To say it’s an interesting species is an understatement. Vachellia drepanolobium, or whistling thorn, is an acacia tree native to eastern Africa that grows to 6m (18 ft.) in height. The whistling from the bulbous bases of its thorns is a result of holes made by ants, but there is more to the story than that.
Whistling thorns are fire-adapted species in their range throughout East Africa. They play a foundational ecological role, in part because Vachellia drepanolobium and related species are myrmecophytes:
Ant-plants, or myrmecophytes, are plants (-phytes) that maintain a symbiotic or mutualistic relationship with various species of ants (myrme(x)-). In most cases, neither the ants nor the plants are wholly dependent upon one another for survival, but instead gain a competitive advantage from the symbiosis therefore fostering the relationship between the species.
One researched consequence of the ant-plant relationship is the suggestion that the whistling noise may be a possible anti-predatory mechanism, known as auditory aposematism.
The holes in the Vachellia drepanolobium thorn bases are also the doorways into the ant homes. Various ant species occupy these, though a single tree typically only harbours one species of ant. Each ant species has its own distinct mutualistic behavior. As noted in Wikipedia,
Crematogaster mimosae, has the strongest mutualistic relationship, aggressively defending trees from [large] herbivores while relying heavily on swollen-thorns for shelter and feeding from nectar produced by glands near the base of leaves
Another species of ant uses the tactic of destroying the nectar glands in an attempt to discourage invasions from other ants. The existence of such complex myrmecophytic (ant-tree) relationships has been linked to landscape-scale health of these trees in their interactions with large mammals. Wikipedia summarizes the article in the link:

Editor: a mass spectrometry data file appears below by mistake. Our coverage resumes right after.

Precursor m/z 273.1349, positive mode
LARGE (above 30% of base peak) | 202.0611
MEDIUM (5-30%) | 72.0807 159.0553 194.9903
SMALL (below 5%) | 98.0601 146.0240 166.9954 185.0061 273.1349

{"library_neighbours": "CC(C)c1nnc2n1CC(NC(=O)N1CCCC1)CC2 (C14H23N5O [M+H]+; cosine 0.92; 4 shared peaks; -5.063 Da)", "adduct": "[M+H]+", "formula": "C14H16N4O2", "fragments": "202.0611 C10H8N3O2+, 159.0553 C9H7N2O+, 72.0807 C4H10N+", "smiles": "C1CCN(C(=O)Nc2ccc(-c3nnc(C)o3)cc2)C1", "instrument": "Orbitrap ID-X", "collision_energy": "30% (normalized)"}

The symbiotic relationship between the trees and the ants appears to be maintained by the effects of browsing by large herbivores. At a site in Kenya, when large herbivores were experimentally excluded, trees reduced the number of nectar glands and swollen thorns they provided to ants. In response, the usually dominant Crematogaster mimosae increased their tending of parasitic sap-sucking insects as a replacement food source. In addition, the number of Crematogaster mimosae-occupied trees declined while twice as many become occupied by Crematogaster sjostedti, a much less aggressive defender of trees. Because Crematogaster sjostedti benefits from the holes created by boring beetle larvae, this species facilitates parasitism of trees by the beetles. As a result, the mutualistic relationship between whistling thorn trees and resident ants breaks down in the absence of large herbivores, and trees become paradoxically less healthy as a result.
On top of its substantial ecological role, parts of the tree have been known to be used to make kindling or glue (Wikipedia). Additionally, they can be easily harvested due to their ability to coppice after being harvested or killed by fire, but charcoal production from the wood has proven so far to be inefficient as a source of sustainable energy. Returning to the ecological theme, this regenerative ability presumably helps whistling thorn exist as a dominant tree species in dry habitats with frequent fire regimes.